The Washington PostDemocracy Dies in Darkness

Opinion How Biden can explain progress to impatient voters

President Biden speaks about the bipartisan infrastructure bill at the White House on Nov. 6. (Alex Brandon/AP)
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Americans crave quick and easy solutions to serious, multifaceted problems such as climate change and economic recovery from a pandemic. You can hear it in the media’s constant refrains: “Why hasn’t the president solved [big problem] yet?” “Why has he failed to pass [big legislation introduced a month earlier]”? You can hear it in activists’ complaints that an international climate summit failed to put the planet on track to limit global temperature increase to 1.5 degrees Celsius (2.7 degrees Fahrenheit).

But simple solutions don’t exist. Leaders who try to treat people like adults (“Well, this is a work in progress”) are often painted as “defensive” or “making excuses.” Nevertheless, it is their responsibility to communicate progress. So how can President Biden keep impatient Americans on board with his agenda?

In the case of climate change, the administration has a powerful story to tell. Contrary to the nonstop chatter that Biden had lost the confidence of allies after the Afghanistan withdrawal or that he was a go-alone type like his predecessor, the COP26 summit demonstrated a remarkable turnaround in America’s world stature, which polls have documented.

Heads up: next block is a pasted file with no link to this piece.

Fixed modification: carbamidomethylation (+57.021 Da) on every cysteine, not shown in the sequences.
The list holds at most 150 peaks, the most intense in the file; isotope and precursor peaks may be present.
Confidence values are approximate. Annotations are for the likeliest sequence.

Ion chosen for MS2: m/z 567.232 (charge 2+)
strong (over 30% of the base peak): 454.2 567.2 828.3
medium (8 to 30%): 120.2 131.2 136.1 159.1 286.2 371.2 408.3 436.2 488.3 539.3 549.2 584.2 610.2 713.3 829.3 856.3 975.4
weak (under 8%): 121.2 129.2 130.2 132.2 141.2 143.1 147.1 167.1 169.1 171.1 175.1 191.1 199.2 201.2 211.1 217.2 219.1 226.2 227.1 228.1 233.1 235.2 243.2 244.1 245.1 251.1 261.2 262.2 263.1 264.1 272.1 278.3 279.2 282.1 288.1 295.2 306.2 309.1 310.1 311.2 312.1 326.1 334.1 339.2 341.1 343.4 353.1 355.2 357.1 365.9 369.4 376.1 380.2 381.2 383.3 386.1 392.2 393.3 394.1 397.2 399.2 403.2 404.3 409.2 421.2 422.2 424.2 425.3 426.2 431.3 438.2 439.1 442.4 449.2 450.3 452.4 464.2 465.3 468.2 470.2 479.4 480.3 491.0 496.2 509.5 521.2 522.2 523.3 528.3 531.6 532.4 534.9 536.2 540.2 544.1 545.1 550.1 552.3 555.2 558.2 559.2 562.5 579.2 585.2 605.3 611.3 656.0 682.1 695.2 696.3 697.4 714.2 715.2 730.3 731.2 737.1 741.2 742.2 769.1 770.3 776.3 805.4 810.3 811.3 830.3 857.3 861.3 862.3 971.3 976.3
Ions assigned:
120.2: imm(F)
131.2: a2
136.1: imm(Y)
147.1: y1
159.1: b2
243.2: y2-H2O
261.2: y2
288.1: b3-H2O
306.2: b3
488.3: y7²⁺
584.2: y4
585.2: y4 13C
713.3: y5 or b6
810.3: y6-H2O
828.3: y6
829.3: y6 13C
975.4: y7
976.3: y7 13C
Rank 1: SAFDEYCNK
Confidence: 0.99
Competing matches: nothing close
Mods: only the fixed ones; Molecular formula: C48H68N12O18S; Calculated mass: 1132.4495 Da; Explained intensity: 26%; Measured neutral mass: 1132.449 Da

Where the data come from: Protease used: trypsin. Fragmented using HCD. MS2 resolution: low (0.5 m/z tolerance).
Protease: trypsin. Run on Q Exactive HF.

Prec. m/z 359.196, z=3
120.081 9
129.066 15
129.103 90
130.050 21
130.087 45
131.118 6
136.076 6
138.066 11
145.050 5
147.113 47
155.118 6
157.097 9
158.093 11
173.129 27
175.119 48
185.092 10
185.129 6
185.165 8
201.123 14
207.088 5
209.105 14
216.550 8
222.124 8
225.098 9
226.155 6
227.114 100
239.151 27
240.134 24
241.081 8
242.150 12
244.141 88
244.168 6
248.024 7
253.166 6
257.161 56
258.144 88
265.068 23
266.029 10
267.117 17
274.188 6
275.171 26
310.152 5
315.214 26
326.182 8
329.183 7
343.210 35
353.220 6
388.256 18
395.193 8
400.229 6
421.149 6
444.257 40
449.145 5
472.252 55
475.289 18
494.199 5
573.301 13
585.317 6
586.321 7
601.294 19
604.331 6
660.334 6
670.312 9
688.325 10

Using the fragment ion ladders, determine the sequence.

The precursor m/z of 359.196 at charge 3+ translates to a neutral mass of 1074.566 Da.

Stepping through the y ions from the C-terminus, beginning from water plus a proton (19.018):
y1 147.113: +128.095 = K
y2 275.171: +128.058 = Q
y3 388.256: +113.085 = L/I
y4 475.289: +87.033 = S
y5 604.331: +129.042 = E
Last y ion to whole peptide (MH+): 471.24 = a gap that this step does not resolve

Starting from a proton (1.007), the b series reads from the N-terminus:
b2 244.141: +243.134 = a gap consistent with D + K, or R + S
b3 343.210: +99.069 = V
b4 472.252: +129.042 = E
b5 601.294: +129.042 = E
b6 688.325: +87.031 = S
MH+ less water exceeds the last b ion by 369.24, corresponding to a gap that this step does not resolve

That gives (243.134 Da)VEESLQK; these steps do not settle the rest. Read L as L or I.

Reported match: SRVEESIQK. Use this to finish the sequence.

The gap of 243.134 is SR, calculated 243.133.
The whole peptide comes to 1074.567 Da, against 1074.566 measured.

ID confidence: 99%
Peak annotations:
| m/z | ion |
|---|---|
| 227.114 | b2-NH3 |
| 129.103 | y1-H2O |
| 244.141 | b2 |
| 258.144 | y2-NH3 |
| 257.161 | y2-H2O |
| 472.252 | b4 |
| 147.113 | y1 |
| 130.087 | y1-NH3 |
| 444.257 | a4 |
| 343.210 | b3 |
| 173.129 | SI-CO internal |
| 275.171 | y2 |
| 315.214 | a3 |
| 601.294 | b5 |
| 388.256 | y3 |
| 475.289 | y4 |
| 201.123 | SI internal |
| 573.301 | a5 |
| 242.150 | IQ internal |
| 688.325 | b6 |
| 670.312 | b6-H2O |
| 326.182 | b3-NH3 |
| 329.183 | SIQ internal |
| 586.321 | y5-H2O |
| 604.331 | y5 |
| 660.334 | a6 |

The Post reports, “The Americans, including 13 Cabinet members, seemed to be everywhere at the conference: speaking on public panels, disappearing into windowless rooms, and huddling in hallways and hotel bars to shape the outcome of the talks to protect the planet, along with U.S. interests.” After four years of isolationism, anti-democratic rhetoric, climate change denial and antagonism toward allies, Biden’s adage that “the United States is back” has real meaning.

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The perfect cannot be the enemy of the good. The administration should therefore take credit for a major international agreement that, in concert with green energy domestic measures, can benefit Americans. Biden needs to explain how this fits with his “middle-class foreign policy” — an approach to international relations designed to improve the lives of ordinary people. A major presidential address might persuade voters that improved international leadership can, for example, mitigate extreme weather that afflicts farms in the heartland or create new green jobs for non-college-educated workers.

Leaders must also address frustration with acute domestic problems that defy immediate solutions, such as inflation. After trying to minimize the duration and extent of price increases, the Biden administration now appears determined to educate and reassure Americans that they are “working on” inflation.

Treasury Secretary Janet L.Yellen and Brian Deese, head of the National Economic Council, fanned out on the Sunday talk shows to deliver the message. While Republicans would have us believe that Biden caused inflation, Yellen explained that the gigantic underlying problem — the pandemic — forced his (measured) response. (Do Republicans claim that inflation is the result of only Biden’s $1.9 trillion rescue plan — and not the roughly $3 trillion in stimulus under his predecessor?)